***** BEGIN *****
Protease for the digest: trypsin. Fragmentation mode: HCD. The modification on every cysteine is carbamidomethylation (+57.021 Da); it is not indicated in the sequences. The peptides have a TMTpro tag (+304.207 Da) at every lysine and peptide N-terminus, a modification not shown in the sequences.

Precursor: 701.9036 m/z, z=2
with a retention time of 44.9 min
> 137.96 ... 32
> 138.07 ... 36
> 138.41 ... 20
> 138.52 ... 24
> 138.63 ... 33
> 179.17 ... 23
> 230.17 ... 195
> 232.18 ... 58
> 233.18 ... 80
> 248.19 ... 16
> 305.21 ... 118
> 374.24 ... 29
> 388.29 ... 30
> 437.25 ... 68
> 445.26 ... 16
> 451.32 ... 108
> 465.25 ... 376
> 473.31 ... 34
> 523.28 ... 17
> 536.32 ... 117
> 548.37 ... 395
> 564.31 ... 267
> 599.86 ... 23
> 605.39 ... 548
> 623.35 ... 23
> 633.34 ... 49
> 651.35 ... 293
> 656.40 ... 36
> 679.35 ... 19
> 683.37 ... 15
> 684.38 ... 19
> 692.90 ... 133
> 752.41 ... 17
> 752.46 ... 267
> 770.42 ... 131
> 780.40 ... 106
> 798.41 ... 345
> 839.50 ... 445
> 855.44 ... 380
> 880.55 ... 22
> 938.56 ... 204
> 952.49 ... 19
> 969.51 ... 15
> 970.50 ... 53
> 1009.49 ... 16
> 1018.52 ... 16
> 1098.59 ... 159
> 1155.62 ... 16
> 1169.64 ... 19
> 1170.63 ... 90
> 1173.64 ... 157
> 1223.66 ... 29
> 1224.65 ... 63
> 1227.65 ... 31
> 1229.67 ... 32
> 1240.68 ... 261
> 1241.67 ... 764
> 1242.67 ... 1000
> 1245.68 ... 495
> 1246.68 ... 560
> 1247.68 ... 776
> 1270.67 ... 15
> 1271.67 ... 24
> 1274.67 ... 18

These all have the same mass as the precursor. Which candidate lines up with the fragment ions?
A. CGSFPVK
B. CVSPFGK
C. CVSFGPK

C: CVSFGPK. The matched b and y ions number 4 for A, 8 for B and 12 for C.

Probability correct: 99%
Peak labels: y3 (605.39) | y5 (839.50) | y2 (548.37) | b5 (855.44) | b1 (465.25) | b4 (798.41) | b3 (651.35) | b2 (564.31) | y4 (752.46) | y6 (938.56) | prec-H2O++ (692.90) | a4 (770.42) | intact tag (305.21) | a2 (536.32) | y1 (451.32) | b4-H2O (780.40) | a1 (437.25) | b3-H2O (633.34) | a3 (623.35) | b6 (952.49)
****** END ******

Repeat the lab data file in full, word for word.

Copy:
Protease for the digest: trypsin. Fragmentation mode: HCD. The modification on every cysteine is carbamidomethylation (+57.021 Da); it is not indicated in the sequences. The peptides have a TMTpro tag (+304.207 Da) at every lysine and peptide N-terminus, a modification not shown in the sequences.

Precursor: 701.9036 m/z, z=2
with a retention time of 44.9 min
> 137.96 ... 32
> 138.07 ... 36
> 138.41 ... 20
> 138.52 ... 24
> 138.63 ... 33
> 179.17 ... 23
> 230.17 ... 195
> 232.18 ... 58
> 233.18 ... 80
> 248.19 ... 16
> 305.21 ... 118
> 374.24 ... 29
> 388.29 ... 30
> 437.25 ... 68
> 445.26 ... 16
> 451.32 ... 108
> 465.25 ... 376
> 473.31 ... 34
> 523.28 ... 17
> 536.32 ... 117
> 548.37 ... 395
> 564.31 ... 267
> 599.86 ... 23
> 605.39 ... 548
> 623.35 ... 23
> 633.34 ... 49
> 651.35 ... 293
> 656.40 ... 36
> 679.35 ... 19
> 683.37 ... 15
> 684.38 ... 19
> 692.90 ... 133
> 752.41 ... 17
> 752.46 ... 267
> 770.42 ... 131
> 780.40 ... 106
> 798.41 ... 345
> 839.50 ... 445
> 855.44 ... 380
> 880.55 ... 22
> 938.56 ... 204
> 952.49 ... 19
> 969.51 ... 15
> 970.50 ... 53
> 1009.49 ... 16
> 1018.52 ... 16
> 1098.59 ... 159
> 1155.62 ... 16
> 1169.64 ... 19
> 1170.63 ... 90
> 1173.64 ... 157
> 1223.66 ... 29
> 1224.65 ... 63
> 1227.65 ... 31
> 1229.67 ... 32
> 1240.68 ... 261
> 1241.67 ... 764
> 1242.67 ... 1000
> 1245.68 ... 495
> 1246.68 ... 560
> 1247.68 ... 776
> 1270.67 ... 15
> 1271.67 ... 24
> 1274.67 ... 18

These all have the same mass as the precursor. Which candidate lines up with the fragment ions?
A. CGSFPVK
B. CVSPFGK
C. CVSFGPK

C: CVSFGPK. The matched b and y ions number 4 for A, 8 for B and 12 for C.

Probability correct: 99%
Peak labels: y3 (605.39) | y5 (839.50) | y2 (548.37) | b5 (855.44) | b1 (465.25) | b4 (798.41) | b3 (651.35) | b2 (564.31) | y4 (752.46) | y6 (938.56) | prec-H2O++ (692.90) | a4 (770.42) | intact tag (305.21) | a2 (536.32) | y1 (451.32) | b4-H2O (780.40) | a1 (437.25) | b3-H2O (633.34) | a3 (623.35) | b6 (952.49)